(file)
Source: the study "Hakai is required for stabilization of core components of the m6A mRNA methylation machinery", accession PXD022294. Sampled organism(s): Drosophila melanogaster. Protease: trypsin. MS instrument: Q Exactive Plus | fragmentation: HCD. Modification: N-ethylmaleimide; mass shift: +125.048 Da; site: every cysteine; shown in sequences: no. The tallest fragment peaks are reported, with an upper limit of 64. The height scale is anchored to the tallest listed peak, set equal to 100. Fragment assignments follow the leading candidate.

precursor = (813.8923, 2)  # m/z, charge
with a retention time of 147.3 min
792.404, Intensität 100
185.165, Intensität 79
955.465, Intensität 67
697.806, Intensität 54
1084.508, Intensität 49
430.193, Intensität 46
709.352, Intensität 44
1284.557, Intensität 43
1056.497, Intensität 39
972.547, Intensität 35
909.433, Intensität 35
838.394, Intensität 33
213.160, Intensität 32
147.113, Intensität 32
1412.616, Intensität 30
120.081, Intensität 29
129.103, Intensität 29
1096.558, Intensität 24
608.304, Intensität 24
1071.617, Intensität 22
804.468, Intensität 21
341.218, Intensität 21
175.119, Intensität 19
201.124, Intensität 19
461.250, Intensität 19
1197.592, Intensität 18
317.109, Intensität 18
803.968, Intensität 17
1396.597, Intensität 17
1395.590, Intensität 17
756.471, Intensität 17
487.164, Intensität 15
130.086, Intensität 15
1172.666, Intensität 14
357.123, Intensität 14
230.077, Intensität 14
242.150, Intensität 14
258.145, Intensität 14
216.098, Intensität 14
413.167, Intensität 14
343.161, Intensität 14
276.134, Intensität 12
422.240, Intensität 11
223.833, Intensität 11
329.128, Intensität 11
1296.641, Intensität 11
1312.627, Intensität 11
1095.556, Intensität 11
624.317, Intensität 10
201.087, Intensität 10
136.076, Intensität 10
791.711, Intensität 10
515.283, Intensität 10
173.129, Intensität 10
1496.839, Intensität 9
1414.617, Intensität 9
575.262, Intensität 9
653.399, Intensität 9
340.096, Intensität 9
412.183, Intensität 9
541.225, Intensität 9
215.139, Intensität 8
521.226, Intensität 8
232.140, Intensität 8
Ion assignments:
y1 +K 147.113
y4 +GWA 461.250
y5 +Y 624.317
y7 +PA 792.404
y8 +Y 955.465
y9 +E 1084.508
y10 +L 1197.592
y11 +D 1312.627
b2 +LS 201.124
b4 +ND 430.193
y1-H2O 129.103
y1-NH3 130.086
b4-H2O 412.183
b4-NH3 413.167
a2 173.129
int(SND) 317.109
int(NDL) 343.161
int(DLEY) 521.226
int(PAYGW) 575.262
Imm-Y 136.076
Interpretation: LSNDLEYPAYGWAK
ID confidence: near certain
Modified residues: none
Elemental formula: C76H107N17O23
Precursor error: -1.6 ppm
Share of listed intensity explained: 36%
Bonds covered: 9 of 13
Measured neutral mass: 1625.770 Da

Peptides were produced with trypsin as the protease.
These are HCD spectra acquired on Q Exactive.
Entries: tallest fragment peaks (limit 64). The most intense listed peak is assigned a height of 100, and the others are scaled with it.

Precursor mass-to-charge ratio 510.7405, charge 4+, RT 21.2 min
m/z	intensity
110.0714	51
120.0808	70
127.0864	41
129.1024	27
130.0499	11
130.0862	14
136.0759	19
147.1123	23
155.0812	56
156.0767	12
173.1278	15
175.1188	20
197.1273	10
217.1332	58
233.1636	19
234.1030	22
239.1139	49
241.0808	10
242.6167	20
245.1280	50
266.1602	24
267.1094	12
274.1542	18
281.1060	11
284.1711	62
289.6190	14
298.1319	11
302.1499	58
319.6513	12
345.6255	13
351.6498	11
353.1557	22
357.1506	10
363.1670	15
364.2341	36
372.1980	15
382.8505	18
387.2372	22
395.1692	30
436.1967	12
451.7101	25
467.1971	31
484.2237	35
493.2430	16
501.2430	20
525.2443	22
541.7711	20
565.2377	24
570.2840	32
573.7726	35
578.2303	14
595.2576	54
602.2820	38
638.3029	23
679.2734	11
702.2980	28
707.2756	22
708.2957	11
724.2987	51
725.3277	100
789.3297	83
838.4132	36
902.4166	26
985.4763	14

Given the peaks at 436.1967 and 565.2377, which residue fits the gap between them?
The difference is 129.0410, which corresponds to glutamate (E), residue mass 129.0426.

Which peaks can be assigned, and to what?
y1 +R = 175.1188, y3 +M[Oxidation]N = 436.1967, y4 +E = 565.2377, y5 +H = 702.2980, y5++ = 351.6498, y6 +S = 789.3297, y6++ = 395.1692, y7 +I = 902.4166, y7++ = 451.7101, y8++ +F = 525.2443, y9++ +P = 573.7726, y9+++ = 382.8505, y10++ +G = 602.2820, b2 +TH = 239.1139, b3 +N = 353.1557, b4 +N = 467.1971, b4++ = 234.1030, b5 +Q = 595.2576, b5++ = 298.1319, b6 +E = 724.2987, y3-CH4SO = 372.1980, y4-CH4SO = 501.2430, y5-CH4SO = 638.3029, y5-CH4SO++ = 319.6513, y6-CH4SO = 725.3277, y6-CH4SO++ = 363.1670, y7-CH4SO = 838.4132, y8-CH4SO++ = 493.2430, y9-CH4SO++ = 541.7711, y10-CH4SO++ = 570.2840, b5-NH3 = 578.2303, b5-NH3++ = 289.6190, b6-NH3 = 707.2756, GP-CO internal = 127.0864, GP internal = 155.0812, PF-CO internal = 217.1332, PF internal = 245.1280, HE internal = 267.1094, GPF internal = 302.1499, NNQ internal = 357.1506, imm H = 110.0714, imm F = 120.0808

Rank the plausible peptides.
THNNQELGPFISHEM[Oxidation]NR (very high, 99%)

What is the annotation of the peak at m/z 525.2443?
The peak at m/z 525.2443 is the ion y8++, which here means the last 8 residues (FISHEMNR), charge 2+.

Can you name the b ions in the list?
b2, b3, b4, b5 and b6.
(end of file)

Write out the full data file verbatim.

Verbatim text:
Source: the study "Hakai is required for stabilization of core components of the m6A mRNA methylation machinery", accession PXD022294. Sampled organism(s): Drosophila melanogaster. Protease: trypsin. MS instrument: Q Exactive Plus | fragmentation: HCD. Modification: N-ethylmaleimide; mass shift: +125.048 Da; site: every cysteine; shown in sequences: no. The tallest fragment peaks are reported, with an upper limit of 64. The height scale is anchored to the tallest listed peak, set equal to 100. Fragment assignments follow the leading candidate.

precursor = (813.8923, 2)  # m/z, charge
with a retention time of 147.3 min
792.404, Intensität 100
185.165, Intensität 79
955.465, Intensität 67
697.806, Intensität 54
1084.508, Intensität 49
430.193, Intensität 46
709.352, Intensität 44
1284.557, Intensität 43
1056.497, Intensität 39
972.547, Intensität 35
909.433, Intensität 35
838.394, Intensität 33
213.160, Intensität 32
147.113, Intensität 32
1412.616, Intensität 30
120.081, Intensität 29
129.103, Intensität 29
1096.558, Intensität 24
608.304, Intensität 24
1071.617, Intensität 22
804.468, Intensität 21
341.218, Intensität 21
175.119, Intensität 19
201.124, Intensität 19
461.250, Intensität 19
1197.592, Intensität 18
317.109, Intensität 18
803.968, Intensität 17
1396.597, Intensität 17
1395.590, Intensität 17
756.471, Intensität 17
487.164, Intensität 15
130.086, Intensität 15
1172.666, Intensität 14
357.123, Intensität 14
230.077, Intensität 14
242.150, Intensität 14
258.145, Intensität 14
216.098, Intensität 14
413.167, Intensität 14
343.161, Intensität 14
276.134, Intensität 12
422.240, Intensität 11
223.833, Intensität 11
329.128, Intensität 11
1296.641, Intensität 11
1312.627, Intensität 11
1095.556, Intensität 11
624.317, Intensität 10
201.087, Intensität 10
136.076, Intensität 10
791.711, Intensität 10
515.283, Intensität 10
173.129, Intensität 10
1496.839, Intensität 9
1414.617, Intensität 9
575.262, Intensität 9
653.399, Intensität 9
340.096, Intensität 9
412.183, Intensität 9
541.225, Intensität 9
215.139, Intensität 8
521.226, Intensität 8
232.140, Intensität 8
Ion assignments:
y1 +K 147.113
y4 +GWA 461.250
y5 +Y 624.317
y7 +PA 792.404
y8 +Y 955.465
y9 +E 1084.508
y10 +L 1197.592
y11 +D 1312.627
b2 +LS 201.124
b4 +ND 430.193
y1-H2O 129.103
y1-NH3 130.086
b4-H2O 412.183
b4-NH3 413.167
a2 173.129
int(SND) 317.109
int(NDL) 343.161
int(DLEY) 521.226
int(PAYGW) 575.262
Imm-Y 136.076
Interpretation: LSNDLEYPAYGWAK
ID confidence: near certain
Modified residues: none
Elemental formula: C76H107N17O23
Precursor error: -1.6 ppm
Share of listed intensity explained: 36%
Bonds covered: 9 of 13
Measured neutral mass: 1625.770 Da

Peptides were produced with trypsin as the protease.
These are HCD spectra acquired on Q Exactive.
Entries: tallest fragment peaks (limit 64). The most intense listed peak is assigned a height of 100, and the others are scaled with it.

Precursor mass-to-charge ratio 510.7405, charge 4+, RT 21.2 min
m/z	intensity
110.0714	51
120.0808	70
127.0864	41
129.1024	27
130.0499	11
130.0862	14
136.0759	19
147.1123	23
155.0812	56
156.0767	12
173.1278	15
175.1188	20
197.1273	10
217.1332	58
233.1636	19
234.1030	22
239.1139	49
241.0808	10
242.6167	20
245.1280	50
266.1602	24
267.1094	12
274.1542	18
281.1060	11
284.1711	62
289.6190	14
298.1319	11
302.1499	58
319.6513	12
345.6255	13
351.6498	11
353.1557	22
357.1506	10
363.1670	15
364.2341	36
372.1980	15
382.8505	18
387.2372	22
395.1692	30
436.1967	12
451.7101	25
467.1971	31
484.2237	35
493.2430	16
501.2430	20
525.2443	22
541.7711	20
565.2377	24
570.2840	32
573.7726	35
578.2303	14
595.2576	54
602.2820	38
638.3029	23
679.2734	11
702.2980	28
707.2756	22
708.2957	11
724.2987	51
725.3277	100
789.3297	83
838.4132	36
902.4166	26
985.4763	14

Given the peaks at 436.1967 and 565.2377, which residue fits the gap between them?
The difference is 129.0410, which corresponds to glutamate (E), residue mass 129.0426.

Which peaks can be assigned, and to what?
y1 +R = 175.1188, y3 +M[Oxidation]N = 436.1967, y4 +E = 565.2377, y5 +H = 702.2980, y5++ = 351.6498, y6 +S = 789.3297, y6++ = 395.1692, y7 +I = 902.4166, y7++ = 451.7101, y8++ +F = 525.2443, y9++ +P = 573.7726, y9+++ = 382.8505, y10++ +G = 602.2820, b2 +TH = 239.1139, b3 +N = 353.1557, b4 +N = 467.1971, b4++ = 234.1030, b5 +Q = 595.2576, b5++ = 298.1319, b6 +E = 724.2987, y3-CH4SO = 372.1980, y4-CH4SO = 501.2430, y5-CH4SO = 638.3029, y5-CH4SO++ = 319.6513, y6-CH4SO = 725.3277, y6-CH4SO++ = 363.1670, y7-CH4SO = 838.4132, y8-CH4SO++ = 493.2430, y9-CH4SO++ = 541.7711, y10-CH4SO++ = 570.2840, b5-NH3 = 578.2303, b5-NH3++ = 289.6190, b6-NH3 = 707.2756, GP-CO internal = 127.0864, GP internal = 155.0812, PF-CO internal = 217.1332, PF internal = 245.1280, HE internal = 267.1094, GPF internal = 302.1499, NNQ internal = 357.1506, imm H = 110.0714, imm F = 120.0808

Rank the plausible peptides.
THNNQELGPFISHEM[Oxidation]NR (very high, 99%)

What is the annotation of the peak at m/z 525.2443?
The peak at m/z 525.2443 is the ion y8++, which here means the last 8 residues (FISHEMNR), charge 2+.

Can you name the b ions in the list?
b2, b3, b4, b5 and b6.